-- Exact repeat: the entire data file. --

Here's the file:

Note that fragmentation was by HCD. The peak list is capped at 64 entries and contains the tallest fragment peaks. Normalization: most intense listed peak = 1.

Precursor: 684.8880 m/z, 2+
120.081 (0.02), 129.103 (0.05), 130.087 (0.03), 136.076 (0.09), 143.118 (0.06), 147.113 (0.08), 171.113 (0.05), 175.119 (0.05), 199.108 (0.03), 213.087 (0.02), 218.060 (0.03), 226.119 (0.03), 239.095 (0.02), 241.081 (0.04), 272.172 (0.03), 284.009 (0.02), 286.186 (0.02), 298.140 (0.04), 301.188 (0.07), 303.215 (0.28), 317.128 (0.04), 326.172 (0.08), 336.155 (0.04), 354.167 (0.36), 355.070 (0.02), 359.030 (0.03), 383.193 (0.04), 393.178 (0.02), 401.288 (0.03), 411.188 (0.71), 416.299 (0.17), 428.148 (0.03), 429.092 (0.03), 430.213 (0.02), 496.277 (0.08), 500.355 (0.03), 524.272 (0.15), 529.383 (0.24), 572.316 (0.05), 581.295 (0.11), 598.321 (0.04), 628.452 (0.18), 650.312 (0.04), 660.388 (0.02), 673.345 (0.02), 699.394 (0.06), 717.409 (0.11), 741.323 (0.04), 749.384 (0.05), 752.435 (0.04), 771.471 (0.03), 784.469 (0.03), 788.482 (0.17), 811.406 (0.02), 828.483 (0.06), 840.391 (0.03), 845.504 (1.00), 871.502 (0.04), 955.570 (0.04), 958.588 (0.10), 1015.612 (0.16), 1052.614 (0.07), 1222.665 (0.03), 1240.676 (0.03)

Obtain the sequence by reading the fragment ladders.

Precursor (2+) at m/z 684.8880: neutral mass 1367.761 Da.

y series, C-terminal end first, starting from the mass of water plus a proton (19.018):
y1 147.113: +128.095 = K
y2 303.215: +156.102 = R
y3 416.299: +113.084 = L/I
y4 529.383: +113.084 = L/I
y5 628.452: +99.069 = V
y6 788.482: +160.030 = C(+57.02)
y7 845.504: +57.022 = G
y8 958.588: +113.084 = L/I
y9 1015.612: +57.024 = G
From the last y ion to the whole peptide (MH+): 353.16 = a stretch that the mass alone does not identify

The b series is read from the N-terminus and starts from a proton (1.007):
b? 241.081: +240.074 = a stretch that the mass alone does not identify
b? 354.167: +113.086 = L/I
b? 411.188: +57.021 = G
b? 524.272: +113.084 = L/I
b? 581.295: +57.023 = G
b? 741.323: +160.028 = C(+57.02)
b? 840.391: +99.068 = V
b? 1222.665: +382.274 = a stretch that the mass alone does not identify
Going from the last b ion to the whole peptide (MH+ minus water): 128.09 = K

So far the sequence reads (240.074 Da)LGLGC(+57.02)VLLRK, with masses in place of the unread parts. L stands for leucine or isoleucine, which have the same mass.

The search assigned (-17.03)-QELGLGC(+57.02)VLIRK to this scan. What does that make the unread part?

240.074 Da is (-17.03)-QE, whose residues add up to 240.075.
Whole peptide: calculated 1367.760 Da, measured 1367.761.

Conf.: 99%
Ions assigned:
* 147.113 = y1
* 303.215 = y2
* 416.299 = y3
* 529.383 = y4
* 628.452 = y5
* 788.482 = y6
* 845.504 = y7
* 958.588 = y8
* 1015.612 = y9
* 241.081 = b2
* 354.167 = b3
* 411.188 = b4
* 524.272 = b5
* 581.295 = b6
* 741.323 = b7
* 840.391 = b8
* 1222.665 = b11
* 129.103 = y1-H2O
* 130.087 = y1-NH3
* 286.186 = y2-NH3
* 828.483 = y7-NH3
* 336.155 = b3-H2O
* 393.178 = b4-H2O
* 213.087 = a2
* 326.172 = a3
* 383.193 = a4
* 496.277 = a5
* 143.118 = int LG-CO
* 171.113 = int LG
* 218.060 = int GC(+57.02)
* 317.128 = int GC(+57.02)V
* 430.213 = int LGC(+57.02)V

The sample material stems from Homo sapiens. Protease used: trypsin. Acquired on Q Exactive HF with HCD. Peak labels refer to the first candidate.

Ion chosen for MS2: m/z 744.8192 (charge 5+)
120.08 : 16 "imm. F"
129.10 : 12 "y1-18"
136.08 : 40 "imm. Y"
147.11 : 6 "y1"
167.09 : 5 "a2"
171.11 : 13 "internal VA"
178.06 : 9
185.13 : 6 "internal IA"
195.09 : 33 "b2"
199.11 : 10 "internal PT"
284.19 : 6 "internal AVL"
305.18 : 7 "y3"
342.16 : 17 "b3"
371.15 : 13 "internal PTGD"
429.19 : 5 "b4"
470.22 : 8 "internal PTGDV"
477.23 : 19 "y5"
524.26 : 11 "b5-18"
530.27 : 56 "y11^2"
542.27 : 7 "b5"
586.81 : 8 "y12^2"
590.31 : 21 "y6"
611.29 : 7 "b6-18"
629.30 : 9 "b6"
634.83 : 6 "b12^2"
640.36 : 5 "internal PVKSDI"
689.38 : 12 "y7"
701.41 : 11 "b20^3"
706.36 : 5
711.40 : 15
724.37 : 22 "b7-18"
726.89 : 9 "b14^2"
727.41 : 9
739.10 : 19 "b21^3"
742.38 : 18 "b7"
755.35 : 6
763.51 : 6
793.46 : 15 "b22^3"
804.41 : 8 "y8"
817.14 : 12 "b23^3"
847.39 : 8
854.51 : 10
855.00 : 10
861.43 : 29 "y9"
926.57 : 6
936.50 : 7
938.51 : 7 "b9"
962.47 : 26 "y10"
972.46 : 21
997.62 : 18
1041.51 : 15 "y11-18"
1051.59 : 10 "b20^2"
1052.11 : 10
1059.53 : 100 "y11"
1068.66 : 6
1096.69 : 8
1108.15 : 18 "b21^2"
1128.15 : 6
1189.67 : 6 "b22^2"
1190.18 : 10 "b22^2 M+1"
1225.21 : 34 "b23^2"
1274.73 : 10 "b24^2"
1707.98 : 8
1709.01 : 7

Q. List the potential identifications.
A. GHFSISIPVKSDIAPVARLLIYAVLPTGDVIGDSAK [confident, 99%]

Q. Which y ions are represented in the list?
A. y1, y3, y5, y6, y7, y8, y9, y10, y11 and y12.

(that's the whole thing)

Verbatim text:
Note that fragmentation was by HCD. The peak list is capped at 64 entries and contains the tallest fragment peaks. Normalization: most intense listed peak = 1.

Precursor: 684.8880 m/z, 2+
120.081 (0.02), 129.103 (0.05), 130.087 (0.03), 136.076 (0.09), 143.118 (0.06), 147.113 (0.08), 171.113 (0.05), 175.119 (0.05), 199.108 (0.03), 213.087 (0.02), 218.060 (0.03), 226.119 (0.03), 239.095 (0.02), 241.081 (0.04), 272.172 (0.03), 284.009 (0.02), 286.186 (0.02), 298.140 (0.04), 301.188 (0.07), 303.215 (0.28), 317.128 (0.04), 326.172 (0.08), 336.155 (0.04), 354.167 (0.36), 355.070 (0.02), 359.030 (0.03), 383.193 (0.04), 393.178 (0.02), 401.288 (0.03), 411.188 (0.71), 416.299 (0.17), 428.148 (0.03), 429.092 (0.03), 430.213 (0.02), 496.277 (0.08), 500.355 (0.03), 524.272 (0.15), 529.383 (0.24), 572.316 (0.05), 581.295 (0.11), 598.321 (0.04), 628.452 (0.18), 650.312 (0.04), 660.388 (0.02), 673.345 (0.02), 699.394 (0.06), 717.409 (0.11), 741.323 (0.04), 749.384 (0.05), 752.435 (0.04), 771.471 (0.03), 784.469 (0.03), 788.482 (0.17), 811.406 (0.02), 828.483 (0.06), 840.391 (0.03), 845.504 (1.00), 871.502 (0.04), 955.570 (0.04), 958.588 (0.10), 1015.612 (0.16), 1052.614 (0.07), 1222.665 (0.03), 1240.676 (0.03)

Obtain the sequence by reading the fragment ladders.

Precursor (2+) at m/z 684.8880: neutral mass 1367.761 Da.

y series, C-terminal end first, starting from the mass of water plus a proton (19.018):
y1 147.113: +128.095 = K
y2 303.215: +156.102 = R
y3 416.299: +113.084 = L/I
y4 529.383: +113.084 = L/I
y5 628.452: +99.069 = V
y6 788.482: +160.030 = C(+57.02)
y7 845.504: +57.022 = G
y8 958.588: +113.084 = L/I
y9 1015.612: +57.024 = G
From the last y ion to the whole peptide (MH+): 353.16 = a stretch that the mass alone does not identify

The b series is read from the N-terminus and starts from a proton (1.007):
b? 241.081: +240.074 = a stretch that the mass alone does not identify
b? 354.167: +113.086 = L/I
b? 411.188: +57.021 = G
b? 524.272: +113.084 = L/I
b? 581.295: +57.023 = G
b? 741.323: +160.028 = C(+57.02)
b? 840.391: +99.068 = V
b? 1222.665: +382.274 = a stretch that the mass alone does not identify
Going from the last b ion to the whole peptide (MH+ minus water): 128.09 = K

So far the sequence reads (240.074 Da)LGLGC(+57.02)VLLRK, with masses in place of the unread parts. L stands for leucine or isoleucine, which have the same mass.

The search assigned (-17.03)-QELGLGC(+57.02)VLIRK to this scan. What does that make the unread part?

240.074 Da is (-17.03)-QE, whose residues add up to 240.075.
Whole peptide: calculated 1367.760 Da, measured 1367.761.

Conf.: 99%
Ions assigned:
* 147.113 = y1
* 303.215 = y2
* 416.299 = y3
* 529.383 = y4
* 628.452 = y5
* 788.482 = y6
* 845.504 = y7
* 958.588 = y8
* 1015.612 = y9
* 241.081 = b2
* 354.167 = b3
* 411.188 = b4
* 524.272 = b5
* 581.295 = b6
* 741.323 = b7
* 840.391 = b8
* 1222.665 = b11
* 129.103 = y1-H2O
* 130.087 = y1-NH3
* 286.186 = y2-NH3
* 828.483 = y7-NH3
* 336.155 = b3-H2O
* 393.178 = b4-H2O
* 213.087 = a2
* 326.172 = a3
* 383.193 = a4
* 496.277 = a5
* 143.118 = int LG-CO
* 171.113 = int LG
* 218.060 = int GC(+57.02)
* 317.128 = int GC(+57.02)V
* 430.213 = int LGC(+57.02)V

The sample material stems from Homo sapiens. Protease used: trypsin. Acquired on Q Exactive HF with HCD. Peak labels refer to the first candidate.

Ion chosen for MS2: m/z 744.8192 (charge 5+)
120.08 : 16 "imm. F"
129.10 : 12 "y1-18"
136.08 : 40 "imm. Y"
147.11 : 6 "y1"
167.09 : 5 "a2"
171.11 : 13 "internal VA"
178.06 : 9
185.13 : 6 "internal IA"
195.09 : 33 "b2"
199.11 : 10 "internal PT"
284.19 : 6 "internal AVL"
305.18 : 7 "y3"
342.16 : 17 "b3"
371.15 : 13 "internal PTGD"
429.19 : 5 "b4"
470.22 : 8 "internal PTGDV"
477.23 : 19 "y5"
524.26 : 11 "b5-18"
530.27 : 56 "y11^2"
542.27 : 7 "b5"
586.81 : 8 "y12^2"
590.31 : 21 "y6"
611.29 : 7 "b6-18"
629.30 : 9 "b6"
634.83 : 6 "b12^2"
640.36 : 5 "internal PVKSDI"
689.38 : 12 "y7"
701.41 : 11 "b20^3"
706.36 : 5
711.40 : 15
724.37 : 22 "b7-18"
726.89 : 9 "b14^2"
727.41 : 9
739.10 : 19 "b21^3"
742.38 : 18 "b7"
755.35 : 6
763.51 : 6
793.46 : 15 "b22^3"
804.41 : 8 "y8"
817.14 : 12 "b23^3"
847.39 : 8
854.51 : 10
855.00 : 10
861.43 : 29 "y9"
926.57 : 6
936.50 : 7
938.51 : 7 "b9"
962.47 : 26 "y10"
972.46 : 21
997.62 : 18
1041.51 : 15 "y11-18"
1051.59 : 10 "b20^2"
1052.11 : 10
1059.53 : 100 "y11"
1068.66 : 6
1096.69 : 8
1108.15 : 18 "b21^2"
1128.15 : 6
1189.67 : 6 "b22^2"
1190.18 : 10 "b22^2 M+1"
1225.21 : 34 "b23^2"
1274.73 : 10 "b24^2"
1707.98 : 8
1709.01 : 7

Q. List the potential identifications.
A. GHFSISIPVKSDIAPVARLLIYAVLPTGDVIGDSAK [confident, 99%]

Q. Which y ions are represented in the list?
A. y1, y3, y5, y6, y7, y8, y9, y10, y11 and y12.